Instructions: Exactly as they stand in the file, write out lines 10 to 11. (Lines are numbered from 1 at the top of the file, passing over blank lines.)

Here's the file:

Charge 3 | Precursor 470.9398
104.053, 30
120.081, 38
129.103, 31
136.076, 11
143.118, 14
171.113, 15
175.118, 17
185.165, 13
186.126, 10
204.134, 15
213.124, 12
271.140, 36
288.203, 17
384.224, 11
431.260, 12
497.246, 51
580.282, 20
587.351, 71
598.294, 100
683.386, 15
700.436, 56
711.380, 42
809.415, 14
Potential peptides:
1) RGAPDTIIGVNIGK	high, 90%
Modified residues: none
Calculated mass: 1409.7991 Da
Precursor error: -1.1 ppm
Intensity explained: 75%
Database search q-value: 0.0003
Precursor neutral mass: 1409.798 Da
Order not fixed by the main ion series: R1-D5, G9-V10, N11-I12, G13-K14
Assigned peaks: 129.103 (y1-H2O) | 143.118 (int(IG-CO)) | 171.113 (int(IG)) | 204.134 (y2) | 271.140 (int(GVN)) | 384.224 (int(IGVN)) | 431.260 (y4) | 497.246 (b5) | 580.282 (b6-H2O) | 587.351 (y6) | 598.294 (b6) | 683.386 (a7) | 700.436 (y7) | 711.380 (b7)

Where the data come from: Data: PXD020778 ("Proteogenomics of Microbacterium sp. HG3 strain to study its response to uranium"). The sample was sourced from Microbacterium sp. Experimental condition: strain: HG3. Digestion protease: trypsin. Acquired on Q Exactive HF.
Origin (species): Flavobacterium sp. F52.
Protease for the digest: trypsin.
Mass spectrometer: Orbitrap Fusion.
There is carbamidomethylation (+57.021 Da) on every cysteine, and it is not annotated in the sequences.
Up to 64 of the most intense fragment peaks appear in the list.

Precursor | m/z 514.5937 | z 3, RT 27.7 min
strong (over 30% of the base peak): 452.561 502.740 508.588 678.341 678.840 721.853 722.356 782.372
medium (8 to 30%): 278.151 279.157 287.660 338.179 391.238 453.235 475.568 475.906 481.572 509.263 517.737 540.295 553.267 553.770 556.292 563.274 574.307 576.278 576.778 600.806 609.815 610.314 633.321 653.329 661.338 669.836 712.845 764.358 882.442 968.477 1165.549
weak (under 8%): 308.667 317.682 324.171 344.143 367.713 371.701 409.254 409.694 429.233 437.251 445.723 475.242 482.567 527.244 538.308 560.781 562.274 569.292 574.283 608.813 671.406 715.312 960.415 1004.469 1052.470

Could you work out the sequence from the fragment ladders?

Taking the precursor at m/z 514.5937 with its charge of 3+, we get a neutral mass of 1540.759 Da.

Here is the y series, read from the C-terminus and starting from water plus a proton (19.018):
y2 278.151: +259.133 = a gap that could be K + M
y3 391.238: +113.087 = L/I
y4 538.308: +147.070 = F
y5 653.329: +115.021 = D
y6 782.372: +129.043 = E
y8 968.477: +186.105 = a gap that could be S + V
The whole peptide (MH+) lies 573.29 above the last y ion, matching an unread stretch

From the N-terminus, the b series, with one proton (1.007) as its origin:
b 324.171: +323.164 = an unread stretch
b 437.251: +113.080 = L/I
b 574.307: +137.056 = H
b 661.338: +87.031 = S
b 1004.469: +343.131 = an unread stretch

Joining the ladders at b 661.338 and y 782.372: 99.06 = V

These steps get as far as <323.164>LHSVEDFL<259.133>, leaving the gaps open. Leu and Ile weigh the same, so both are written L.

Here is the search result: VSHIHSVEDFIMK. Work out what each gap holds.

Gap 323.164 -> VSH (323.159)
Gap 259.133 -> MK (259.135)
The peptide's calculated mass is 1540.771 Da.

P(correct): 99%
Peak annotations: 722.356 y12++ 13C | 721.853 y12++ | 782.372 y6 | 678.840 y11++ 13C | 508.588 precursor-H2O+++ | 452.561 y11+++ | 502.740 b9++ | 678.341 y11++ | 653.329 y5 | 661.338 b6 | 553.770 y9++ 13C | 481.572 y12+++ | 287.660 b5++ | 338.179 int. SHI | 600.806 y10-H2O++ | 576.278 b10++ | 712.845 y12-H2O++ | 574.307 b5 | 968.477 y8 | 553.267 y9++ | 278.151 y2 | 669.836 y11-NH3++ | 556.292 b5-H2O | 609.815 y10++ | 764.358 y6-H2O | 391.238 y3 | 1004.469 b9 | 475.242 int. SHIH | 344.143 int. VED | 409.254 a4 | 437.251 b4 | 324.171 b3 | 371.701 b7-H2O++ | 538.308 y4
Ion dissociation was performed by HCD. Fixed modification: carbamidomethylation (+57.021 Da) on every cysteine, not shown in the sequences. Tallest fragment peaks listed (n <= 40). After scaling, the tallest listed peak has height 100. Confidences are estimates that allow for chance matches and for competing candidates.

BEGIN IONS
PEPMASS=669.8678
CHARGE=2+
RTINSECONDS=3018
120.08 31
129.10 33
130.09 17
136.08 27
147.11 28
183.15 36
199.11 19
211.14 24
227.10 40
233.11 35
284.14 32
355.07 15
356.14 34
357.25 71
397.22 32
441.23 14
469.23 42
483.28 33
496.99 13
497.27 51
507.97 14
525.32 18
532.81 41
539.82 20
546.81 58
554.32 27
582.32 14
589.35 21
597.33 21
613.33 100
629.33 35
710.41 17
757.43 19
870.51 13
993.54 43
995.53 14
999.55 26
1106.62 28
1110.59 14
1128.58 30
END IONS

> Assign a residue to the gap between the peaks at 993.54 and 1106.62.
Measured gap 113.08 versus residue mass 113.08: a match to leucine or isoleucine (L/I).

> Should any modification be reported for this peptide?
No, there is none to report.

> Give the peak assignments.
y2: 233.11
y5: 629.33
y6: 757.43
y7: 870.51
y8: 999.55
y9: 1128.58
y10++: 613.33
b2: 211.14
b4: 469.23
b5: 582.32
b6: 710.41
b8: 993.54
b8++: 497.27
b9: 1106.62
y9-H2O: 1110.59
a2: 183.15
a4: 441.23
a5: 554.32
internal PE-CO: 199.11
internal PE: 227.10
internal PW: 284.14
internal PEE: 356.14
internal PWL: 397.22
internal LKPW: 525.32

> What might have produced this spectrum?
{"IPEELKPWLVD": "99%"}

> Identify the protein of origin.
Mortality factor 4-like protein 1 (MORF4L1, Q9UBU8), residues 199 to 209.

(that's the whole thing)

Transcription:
186.126, 10
204.134, 15